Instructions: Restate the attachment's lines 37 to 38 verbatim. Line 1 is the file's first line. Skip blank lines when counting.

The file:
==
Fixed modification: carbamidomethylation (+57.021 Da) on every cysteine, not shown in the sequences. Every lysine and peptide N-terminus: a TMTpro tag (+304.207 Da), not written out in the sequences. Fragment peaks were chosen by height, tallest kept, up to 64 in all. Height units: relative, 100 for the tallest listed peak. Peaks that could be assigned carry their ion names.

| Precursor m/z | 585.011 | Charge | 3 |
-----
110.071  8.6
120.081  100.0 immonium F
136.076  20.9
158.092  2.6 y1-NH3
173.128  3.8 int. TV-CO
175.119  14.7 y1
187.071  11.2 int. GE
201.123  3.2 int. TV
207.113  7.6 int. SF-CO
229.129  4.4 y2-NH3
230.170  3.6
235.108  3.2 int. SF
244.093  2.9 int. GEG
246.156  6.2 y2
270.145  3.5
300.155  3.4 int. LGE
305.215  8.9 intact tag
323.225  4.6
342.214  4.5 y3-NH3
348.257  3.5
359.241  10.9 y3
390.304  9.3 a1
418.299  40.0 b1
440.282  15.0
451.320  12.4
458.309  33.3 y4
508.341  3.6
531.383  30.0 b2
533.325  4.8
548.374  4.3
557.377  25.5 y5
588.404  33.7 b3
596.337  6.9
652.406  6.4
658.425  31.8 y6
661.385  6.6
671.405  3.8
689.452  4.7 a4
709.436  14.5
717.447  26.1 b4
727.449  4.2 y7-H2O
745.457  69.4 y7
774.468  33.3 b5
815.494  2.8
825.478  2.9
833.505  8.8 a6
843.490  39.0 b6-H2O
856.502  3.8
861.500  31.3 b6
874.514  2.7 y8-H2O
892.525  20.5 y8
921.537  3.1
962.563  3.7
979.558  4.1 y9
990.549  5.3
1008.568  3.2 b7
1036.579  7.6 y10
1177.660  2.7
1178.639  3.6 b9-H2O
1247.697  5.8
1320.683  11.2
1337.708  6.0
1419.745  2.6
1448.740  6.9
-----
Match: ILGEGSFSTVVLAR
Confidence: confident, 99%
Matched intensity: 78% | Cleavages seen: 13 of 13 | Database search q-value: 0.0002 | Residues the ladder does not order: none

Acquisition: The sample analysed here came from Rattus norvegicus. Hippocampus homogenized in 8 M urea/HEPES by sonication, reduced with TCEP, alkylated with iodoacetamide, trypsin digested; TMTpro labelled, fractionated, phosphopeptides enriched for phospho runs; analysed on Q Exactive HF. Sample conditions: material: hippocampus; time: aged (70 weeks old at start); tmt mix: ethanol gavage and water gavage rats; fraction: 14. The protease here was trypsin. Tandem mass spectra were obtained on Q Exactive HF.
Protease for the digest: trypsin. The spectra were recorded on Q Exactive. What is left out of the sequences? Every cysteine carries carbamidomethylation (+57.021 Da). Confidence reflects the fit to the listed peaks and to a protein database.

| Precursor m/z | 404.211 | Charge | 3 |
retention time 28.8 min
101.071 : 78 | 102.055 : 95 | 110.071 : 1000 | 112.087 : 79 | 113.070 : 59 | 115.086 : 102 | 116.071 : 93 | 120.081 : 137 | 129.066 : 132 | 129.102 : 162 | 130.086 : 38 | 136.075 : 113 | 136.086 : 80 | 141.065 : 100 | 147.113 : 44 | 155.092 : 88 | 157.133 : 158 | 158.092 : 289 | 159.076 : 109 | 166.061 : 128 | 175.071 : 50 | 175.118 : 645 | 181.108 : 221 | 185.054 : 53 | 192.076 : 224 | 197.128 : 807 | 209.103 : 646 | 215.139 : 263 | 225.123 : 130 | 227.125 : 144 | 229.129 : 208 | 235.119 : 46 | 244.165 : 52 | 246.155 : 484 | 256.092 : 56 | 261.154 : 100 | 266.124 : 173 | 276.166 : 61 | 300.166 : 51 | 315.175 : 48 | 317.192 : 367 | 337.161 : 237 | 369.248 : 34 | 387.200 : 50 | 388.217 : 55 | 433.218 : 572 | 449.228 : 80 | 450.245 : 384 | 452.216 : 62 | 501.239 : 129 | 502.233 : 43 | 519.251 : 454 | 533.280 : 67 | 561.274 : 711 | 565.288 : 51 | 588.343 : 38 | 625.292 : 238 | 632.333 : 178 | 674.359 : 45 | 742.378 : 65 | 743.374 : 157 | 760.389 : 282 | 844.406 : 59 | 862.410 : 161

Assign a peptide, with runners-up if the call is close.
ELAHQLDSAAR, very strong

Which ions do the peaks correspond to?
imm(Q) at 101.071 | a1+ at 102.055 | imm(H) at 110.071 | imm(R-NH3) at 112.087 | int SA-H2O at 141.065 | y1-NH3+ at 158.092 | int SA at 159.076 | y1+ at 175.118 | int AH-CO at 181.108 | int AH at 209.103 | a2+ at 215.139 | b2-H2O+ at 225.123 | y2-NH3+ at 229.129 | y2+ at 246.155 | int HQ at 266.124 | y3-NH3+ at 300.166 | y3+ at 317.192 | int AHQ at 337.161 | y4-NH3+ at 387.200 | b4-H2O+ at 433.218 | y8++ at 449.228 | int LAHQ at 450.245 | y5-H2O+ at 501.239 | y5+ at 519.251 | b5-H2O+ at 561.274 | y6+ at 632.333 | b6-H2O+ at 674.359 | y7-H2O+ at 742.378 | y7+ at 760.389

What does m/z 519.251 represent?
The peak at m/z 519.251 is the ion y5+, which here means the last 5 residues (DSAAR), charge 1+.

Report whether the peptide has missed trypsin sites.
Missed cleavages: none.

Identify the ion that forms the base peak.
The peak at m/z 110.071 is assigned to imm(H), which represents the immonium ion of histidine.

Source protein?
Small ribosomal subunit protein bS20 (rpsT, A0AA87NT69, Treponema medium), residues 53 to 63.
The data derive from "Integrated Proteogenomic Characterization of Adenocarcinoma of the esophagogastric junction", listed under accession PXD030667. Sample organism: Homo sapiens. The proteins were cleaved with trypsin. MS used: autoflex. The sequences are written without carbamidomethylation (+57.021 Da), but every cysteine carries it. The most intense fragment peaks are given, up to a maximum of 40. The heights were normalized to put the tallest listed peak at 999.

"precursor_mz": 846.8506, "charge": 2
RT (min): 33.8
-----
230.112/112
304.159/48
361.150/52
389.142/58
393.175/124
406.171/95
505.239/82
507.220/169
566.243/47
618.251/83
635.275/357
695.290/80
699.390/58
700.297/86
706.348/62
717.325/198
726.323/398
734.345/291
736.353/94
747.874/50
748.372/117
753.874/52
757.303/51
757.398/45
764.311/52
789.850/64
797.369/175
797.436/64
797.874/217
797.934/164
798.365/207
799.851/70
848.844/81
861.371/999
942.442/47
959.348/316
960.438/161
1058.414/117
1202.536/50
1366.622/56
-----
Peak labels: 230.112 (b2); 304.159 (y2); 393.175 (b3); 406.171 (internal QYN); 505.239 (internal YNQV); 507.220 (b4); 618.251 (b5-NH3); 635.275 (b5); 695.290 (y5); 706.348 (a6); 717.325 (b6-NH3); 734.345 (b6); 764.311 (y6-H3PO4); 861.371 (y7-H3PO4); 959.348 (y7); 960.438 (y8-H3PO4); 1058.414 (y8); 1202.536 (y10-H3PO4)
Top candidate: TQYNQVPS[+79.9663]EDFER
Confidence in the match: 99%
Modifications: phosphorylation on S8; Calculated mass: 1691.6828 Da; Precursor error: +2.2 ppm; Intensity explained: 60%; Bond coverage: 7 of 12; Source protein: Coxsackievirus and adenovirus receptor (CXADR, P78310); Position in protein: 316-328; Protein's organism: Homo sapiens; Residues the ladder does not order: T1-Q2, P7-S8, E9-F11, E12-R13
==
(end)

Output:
652.406  6.4
658.425  31.8 y6